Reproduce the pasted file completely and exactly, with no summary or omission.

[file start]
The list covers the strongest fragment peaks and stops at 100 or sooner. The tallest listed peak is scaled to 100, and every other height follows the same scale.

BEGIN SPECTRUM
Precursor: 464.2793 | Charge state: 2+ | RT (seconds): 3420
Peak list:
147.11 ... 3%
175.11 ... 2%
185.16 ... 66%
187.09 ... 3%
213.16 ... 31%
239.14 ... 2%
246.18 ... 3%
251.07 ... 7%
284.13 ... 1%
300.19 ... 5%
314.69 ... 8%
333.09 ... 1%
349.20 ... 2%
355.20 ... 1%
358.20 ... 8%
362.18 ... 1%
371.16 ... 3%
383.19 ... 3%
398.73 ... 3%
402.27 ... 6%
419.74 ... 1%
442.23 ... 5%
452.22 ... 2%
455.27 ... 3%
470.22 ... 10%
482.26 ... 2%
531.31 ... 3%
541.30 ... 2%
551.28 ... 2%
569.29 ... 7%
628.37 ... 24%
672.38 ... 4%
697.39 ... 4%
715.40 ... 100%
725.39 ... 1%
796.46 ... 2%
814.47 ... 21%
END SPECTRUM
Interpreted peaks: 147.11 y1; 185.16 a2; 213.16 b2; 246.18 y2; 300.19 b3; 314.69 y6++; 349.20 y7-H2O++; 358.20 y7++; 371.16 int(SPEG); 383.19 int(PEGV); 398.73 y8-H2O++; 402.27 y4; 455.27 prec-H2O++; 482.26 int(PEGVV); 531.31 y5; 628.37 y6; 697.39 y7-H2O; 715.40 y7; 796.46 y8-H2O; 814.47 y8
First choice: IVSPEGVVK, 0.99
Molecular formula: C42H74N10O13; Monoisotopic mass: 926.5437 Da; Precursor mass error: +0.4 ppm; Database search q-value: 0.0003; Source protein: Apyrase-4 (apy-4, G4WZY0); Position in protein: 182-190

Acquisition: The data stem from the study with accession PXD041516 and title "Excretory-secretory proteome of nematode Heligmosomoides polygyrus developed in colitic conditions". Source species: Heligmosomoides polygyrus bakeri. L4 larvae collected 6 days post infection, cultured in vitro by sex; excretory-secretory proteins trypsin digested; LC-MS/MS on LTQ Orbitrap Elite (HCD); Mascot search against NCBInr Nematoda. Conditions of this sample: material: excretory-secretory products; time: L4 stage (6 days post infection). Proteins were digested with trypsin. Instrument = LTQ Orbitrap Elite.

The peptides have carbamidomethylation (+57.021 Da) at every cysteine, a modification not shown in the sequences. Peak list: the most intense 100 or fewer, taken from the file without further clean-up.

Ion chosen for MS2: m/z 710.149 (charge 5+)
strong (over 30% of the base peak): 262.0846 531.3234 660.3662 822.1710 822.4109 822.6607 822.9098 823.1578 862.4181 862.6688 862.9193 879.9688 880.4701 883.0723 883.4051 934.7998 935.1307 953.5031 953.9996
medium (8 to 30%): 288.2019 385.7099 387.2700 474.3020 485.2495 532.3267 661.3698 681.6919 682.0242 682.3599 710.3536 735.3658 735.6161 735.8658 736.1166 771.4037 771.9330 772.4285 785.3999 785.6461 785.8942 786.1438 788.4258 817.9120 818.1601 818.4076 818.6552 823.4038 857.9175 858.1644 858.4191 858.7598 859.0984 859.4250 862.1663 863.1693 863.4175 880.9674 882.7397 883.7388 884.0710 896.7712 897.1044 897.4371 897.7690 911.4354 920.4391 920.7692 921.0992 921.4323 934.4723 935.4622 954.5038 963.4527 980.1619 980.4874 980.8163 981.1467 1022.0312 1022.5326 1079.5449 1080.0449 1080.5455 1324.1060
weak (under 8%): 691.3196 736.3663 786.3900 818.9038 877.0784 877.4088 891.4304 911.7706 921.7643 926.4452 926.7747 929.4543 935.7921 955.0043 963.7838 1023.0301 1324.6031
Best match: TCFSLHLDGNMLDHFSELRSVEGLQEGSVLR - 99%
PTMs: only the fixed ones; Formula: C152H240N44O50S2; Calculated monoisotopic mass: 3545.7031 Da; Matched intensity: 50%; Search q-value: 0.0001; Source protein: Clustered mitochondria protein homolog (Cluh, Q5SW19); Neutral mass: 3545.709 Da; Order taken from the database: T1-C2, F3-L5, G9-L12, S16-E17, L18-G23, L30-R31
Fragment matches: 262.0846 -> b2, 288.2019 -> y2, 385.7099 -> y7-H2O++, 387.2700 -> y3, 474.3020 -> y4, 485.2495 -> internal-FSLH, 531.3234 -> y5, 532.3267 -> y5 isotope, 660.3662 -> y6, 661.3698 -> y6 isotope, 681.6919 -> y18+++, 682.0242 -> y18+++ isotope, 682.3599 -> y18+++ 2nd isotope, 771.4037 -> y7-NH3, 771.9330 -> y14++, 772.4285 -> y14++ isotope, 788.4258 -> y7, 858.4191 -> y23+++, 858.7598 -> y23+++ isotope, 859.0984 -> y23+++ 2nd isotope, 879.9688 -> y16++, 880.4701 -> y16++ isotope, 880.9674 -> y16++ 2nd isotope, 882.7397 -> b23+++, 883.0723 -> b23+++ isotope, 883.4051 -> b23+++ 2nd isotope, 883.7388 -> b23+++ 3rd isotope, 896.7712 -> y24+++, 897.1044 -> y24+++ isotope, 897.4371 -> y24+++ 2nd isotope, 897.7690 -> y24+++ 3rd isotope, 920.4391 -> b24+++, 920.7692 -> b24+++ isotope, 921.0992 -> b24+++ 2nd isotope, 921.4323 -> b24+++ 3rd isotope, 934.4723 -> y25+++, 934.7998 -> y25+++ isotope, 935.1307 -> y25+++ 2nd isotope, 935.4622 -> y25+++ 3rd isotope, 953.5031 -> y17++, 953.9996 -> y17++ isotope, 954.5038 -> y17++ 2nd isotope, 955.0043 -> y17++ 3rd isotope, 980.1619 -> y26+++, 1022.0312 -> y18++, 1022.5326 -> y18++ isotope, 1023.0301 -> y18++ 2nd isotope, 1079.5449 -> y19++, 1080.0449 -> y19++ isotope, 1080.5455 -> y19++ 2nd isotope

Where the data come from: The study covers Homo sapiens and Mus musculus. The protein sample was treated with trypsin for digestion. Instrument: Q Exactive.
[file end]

The list covers the strongest fragment peaks and stops at 100 or sooner. The tallest listed peak is scaled to 100, and every other height follows the same scale.

BEGIN SPECTRUM
Precursor: 464.2793 | Charge state: 2+ | RT (seconds): 3420
Peak list:
147.11 ... 3%
175.11 ... 2%
185.16 ... 66%
187.09 ... 3%
213.16 ... 31%
239.14 ... 2%
246.18 ... 3%
251.07 ... 7%
284.13 ... 1%
300.19 ... 5%
314.69 ... 8%
333.09 ... 1%
349.20 ... 2%
355.20 ... 1%
358.20 ... 8%
362.18 ... 1%
371.16 ... 3%
383.19 ... 3%
398.73 ... 3%
402.27 ... 6%
419.74 ... 1%
442.23 ... 5%
452.22 ... 2%
455.27 ... 3%
470.22 ... 10%
482.26 ... 2%
531.31 ... 3%
541.30 ... 2%
551.28 ... 2%
569.29 ... 7%
628.37 ... 24%
672.38 ... 4%
697.39 ... 4%
715.40 ... 100%
725.39 ... 1%
796.46 ... 2%
814.47 ... 21%
END SPECTRUM
Interpreted peaks: 147.11 y1; 185.16 a2; 213.16 b2; 246.18 y2; 300.19 b3; 314.69 y6++; 349.20 y7-H2O++; 358.20 y7++; 371.16 int(SPEG); 383.19 int(PEGV); 398.73 y8-H2O++; 402.27 y4; 455.27 prec-H2O++; 482.26 int(PEGVV); 531.31 y5; 628.37 y6; 697.39 y7-H2O; 715.40 y7; 796.46 y8-H2O; 814.47 y8
First choice: IVSPEGVVK, 0.99
Molecular formula: C42H74N10O13; Monoisotopic mass: 926.5437 Da; Precursor mass error: +0.4 ppm; Database search q-value: 0.0003; Source protein: Apyrase-4 (apy-4, G4WZY0); Position in protein: 182-190

Acquisition: The data stem from the study with accession PXD041516 and title "Excretory-secretory proteome of nematode Heligmosomoides polygyrus developed in colitic conditions". Source species: Heligmosomoides polygyrus bakeri. L4 larvae collected 6 days post infection, cultured in vitro by sex; excretory-secretory proteins trypsin digested; LC-MS/MS on LTQ Orbitrap Elite (HCD); Mascot search against NCBInr Nematoda. Conditions of this sample: material: excretory-secretory products; time: L4 stage (6 days post infection). Proteins were digested with trypsin. Instrument = LTQ Orbitrap Elite.

The peptides have carbamidomethylation (+57.021 Da) at every cysteine, a modification not shown in the sequences. Peak list: the most intense 100 or fewer, taken from the file without further clean-up.

Ion chosen for MS2: m/z 710.149 (charge 5+)
strong (over 30% of the base peak): 262.0846 531.3234 660.3662 822.1710 822.4109 822.6607 822.9098 823.1578 862.4181 862.6688 862.9193 879.9688 880.4701 883.0723 883.4051 934.7998 935.1307 953.5031 953.9996
medium (8 to 30%): 288.2019 385.7099 387.2700 474.3020 485.2495 532.3267 661.3698 681.6919 682.0242 682.3599 710.3536 735.3658 735.6161 735.8658 736.1166 771.4037 771.9330 772.4285 785.3999 785.6461 785.8942 786.1438 788.4258 817.9120 818.1601 818.4076 818.6552 823.4038 857.9175 858.1644 858.4191 858.7598 859.0984 859.4250 862.1663 863.1693 863.4175 880.9674 882.7397 883.7388 884.0710 896.7712 897.1044 897.4371 897.7690 911.4354 920.4391 920.7692 921.0992 921.4323 934.4723 935.4622 954.5038 963.4527 980.1619 980.4874 980.8163 981.1467 1022.0312 1022.5326 1079.5449 1080.0449 1080.5455 1324.1060
weak (under 8%): 691.3196 736.3663 786.3900 818.9038 877.0784 877.4088 891.4304 911.7706 921.7643 926.4452 926.7747 929.4543 935.7921 955.0043 963.7838 1023.0301 1324.6031
Best match: TCFSLHLDGNMLDHFSELRSVEGLQEGSVLR - 99%
PTMs: only the fixed ones; Formula: C152H240N44O50S2; Calculated monoisotopic mass: 3545.7031 Da; Matched intensity: 50%; Search q-value: 0.0001; Source protein: Clustered mitochondria protein homolog (Cluh, Q5SW19); Neutral mass: 3545.709 Da; Order taken from the database: T1-C2, F3-L5, G9-L12, S16-E17, L18-G23, L30-R31
Fragment matches: 262.0846 -> b2, 288.2019 -> y2, 385.7099 -> y7-H2O++, 387.2700 -> y3, 474.3020 -> y4, 485.2495 -> internal-FSLH, 531.3234 -> y5, 532.3267 -> y5 isotope, 660.3662 -> y6, 661.3698 -> y6 isotope, 681.6919 -> y18+++, 682.0242 -> y18+++ isotope, 682.3599 -> y18+++ 2nd isotope, 771.4037 -> y7-NH3, 771.9330 -> y14++, 772.4285 -> y14++ isotope, 788.4258 -> y7, 858.4191 -> y23+++, 858.7598 -> y23+++ isotope, 859.0984 -> y23+++ 2nd isotope, 879.9688 -> y16++, 880.4701 -> y16++ isotope, 880.9674 -> y16++ 2nd isotope, 882.7397 -> b23+++, 883.0723 -> b23+++ isotope, 883.4051 -> b23+++ 2nd isotope, 883.7388 -> b23+++ 3rd isotope, 896.7712 -> y24+++, 897.1044 -> y24+++ isotope, 897.4371 -> y24+++ 2nd isotope, 897.7690 -> y24+++ 3rd isotope, 920.4391 -> b24+++, 920.7692 -> b24+++ isotope, 921.0992 -> b24+++ 2nd isotope, 921.4323 -> b24+++ 3rd isotope, 934.4723 -> y25+++, 934.7998 -> y25+++ isotope, 935.1307 -> y25+++ 2nd isotope, 935.4622 -> y25+++ 3rd isotope, 953.5031 -> y17++, 953.9996 -> y17++ isotope, 954.5038 -> y17++ 2nd isotope, 955.0043 -> y17++ 3rd isotope, 980.1619 -> y26+++, 1022.0312 -> y18++, 1022.5326 -> y18++ isotope, 1023.0301 -> y18++ 2nd isotope, 1079.5449 -> y19++, 1080.0449 -> y19++ isotope, 1080.5455 -> y19++ 2nd isotope

Where the data come from: The study covers Homo sapiens and Mus musculus. The protein sample was treated with trypsin for digestion. Instrument: Q Exactive.